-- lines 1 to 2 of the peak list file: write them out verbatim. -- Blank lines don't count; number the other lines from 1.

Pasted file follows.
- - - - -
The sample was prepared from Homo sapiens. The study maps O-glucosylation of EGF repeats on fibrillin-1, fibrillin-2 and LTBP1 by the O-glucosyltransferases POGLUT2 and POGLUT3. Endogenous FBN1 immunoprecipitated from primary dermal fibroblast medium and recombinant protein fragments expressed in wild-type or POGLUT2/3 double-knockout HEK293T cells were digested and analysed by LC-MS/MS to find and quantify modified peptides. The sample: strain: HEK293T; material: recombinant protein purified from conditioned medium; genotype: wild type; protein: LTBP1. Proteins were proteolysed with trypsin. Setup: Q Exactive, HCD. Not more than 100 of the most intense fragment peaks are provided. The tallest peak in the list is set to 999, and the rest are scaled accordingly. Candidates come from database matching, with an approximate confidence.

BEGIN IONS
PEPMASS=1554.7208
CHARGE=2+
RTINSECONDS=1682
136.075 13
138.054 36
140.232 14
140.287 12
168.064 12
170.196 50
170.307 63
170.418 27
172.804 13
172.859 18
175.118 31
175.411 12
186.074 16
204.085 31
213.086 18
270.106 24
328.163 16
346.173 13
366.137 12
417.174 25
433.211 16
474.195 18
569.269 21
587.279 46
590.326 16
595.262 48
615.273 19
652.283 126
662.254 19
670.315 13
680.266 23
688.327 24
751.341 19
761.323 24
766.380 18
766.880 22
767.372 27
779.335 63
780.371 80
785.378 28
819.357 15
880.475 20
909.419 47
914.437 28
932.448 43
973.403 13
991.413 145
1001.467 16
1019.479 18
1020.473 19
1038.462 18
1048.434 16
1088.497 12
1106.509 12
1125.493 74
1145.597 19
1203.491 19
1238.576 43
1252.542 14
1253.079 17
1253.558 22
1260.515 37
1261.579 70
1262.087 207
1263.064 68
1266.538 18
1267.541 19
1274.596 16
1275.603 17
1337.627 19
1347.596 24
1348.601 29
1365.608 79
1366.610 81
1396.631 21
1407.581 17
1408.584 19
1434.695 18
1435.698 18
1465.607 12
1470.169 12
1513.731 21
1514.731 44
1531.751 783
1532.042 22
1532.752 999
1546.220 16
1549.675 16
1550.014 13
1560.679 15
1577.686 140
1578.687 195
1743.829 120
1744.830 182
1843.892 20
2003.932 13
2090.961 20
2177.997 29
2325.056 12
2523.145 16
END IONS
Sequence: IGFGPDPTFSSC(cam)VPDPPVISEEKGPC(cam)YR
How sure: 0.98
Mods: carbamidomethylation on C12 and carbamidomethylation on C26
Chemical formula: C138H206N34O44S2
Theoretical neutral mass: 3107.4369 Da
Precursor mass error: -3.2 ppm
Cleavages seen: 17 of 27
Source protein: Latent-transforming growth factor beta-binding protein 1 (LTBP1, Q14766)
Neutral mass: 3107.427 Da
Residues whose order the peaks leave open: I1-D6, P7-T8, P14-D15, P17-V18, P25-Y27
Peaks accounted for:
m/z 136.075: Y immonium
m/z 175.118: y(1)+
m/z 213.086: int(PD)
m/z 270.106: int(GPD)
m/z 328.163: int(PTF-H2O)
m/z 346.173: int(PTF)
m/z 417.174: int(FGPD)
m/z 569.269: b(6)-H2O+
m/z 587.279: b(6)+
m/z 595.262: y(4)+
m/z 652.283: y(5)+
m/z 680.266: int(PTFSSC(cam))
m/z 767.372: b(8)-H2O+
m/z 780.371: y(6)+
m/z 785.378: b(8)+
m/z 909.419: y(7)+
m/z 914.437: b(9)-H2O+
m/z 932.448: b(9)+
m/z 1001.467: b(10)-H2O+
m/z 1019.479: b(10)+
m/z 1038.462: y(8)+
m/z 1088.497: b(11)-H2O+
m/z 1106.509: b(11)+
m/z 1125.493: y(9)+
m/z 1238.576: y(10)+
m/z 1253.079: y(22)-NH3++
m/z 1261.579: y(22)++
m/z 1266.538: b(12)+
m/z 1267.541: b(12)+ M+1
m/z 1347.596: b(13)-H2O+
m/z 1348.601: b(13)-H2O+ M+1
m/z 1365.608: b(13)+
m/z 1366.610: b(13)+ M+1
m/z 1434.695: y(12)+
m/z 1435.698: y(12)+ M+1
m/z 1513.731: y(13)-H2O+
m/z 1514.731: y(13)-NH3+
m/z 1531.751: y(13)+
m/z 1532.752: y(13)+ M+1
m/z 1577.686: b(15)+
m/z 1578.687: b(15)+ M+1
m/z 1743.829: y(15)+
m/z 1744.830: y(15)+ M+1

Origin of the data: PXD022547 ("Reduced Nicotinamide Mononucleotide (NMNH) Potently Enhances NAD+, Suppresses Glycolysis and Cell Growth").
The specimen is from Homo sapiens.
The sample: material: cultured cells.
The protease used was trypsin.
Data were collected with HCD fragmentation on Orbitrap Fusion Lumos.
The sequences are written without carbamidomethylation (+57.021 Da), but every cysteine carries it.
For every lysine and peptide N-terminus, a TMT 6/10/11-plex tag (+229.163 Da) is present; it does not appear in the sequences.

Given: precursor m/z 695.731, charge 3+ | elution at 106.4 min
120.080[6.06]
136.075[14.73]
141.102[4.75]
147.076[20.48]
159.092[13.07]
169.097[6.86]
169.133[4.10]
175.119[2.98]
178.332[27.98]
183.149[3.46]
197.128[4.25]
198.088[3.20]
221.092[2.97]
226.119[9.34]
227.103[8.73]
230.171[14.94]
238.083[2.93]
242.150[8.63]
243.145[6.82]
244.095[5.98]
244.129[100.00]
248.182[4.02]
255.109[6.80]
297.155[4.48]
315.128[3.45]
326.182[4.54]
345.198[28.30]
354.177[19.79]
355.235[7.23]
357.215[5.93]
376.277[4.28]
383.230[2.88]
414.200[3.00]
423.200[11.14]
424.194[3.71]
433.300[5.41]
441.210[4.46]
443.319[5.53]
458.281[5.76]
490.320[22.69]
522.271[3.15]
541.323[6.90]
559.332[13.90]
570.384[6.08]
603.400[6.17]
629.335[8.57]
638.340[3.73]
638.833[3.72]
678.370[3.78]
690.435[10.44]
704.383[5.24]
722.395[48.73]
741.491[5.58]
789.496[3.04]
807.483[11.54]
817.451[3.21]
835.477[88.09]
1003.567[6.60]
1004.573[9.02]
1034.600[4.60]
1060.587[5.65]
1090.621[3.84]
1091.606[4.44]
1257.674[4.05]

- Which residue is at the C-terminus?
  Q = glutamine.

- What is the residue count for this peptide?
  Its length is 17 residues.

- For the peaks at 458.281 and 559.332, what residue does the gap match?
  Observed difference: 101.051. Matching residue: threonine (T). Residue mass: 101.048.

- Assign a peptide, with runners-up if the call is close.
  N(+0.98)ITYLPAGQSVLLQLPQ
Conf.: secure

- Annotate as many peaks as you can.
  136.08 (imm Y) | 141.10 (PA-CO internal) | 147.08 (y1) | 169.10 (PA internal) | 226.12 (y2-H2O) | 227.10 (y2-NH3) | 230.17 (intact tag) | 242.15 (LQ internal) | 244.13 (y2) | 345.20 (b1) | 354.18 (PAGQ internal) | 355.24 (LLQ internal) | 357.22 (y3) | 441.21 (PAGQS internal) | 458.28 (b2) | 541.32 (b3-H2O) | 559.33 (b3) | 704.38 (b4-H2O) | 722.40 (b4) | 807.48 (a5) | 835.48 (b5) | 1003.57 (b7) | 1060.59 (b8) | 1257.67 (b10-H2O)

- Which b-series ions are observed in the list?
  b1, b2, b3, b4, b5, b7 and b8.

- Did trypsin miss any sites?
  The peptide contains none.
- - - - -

The sample was prepared from Homo sapiens. The study maps O-glucosylation of EGF repeats on fibrillin-1, fibrillin-2 and LTBP1 by the O-glucosyltransferases POGLUT2 and POGLUT3. Endogenous FBN1 immunoprecipitated from primary dermal fibroblast medium and recombinant protein fragments expressed in wild-type or POGLUT2/3 double-knockout HEK293T cells were digested and analysed by LC-MS/MS to find and quantify modified peptides. The sample: strain: HEK293T; material: recombinant protein purified from conditioned medium; genotype: wild type; protein: LTBP1. Proteins were proteolysed with trypsin. Setup: Q Exactive, HCD. Not more than 100 of the most intense fragment peaks are provided. The tallest peak in the list is set to 999, and the rest are scaled accordingly. Candidates come from database matching, with an approximate confidence.

BEGIN IONS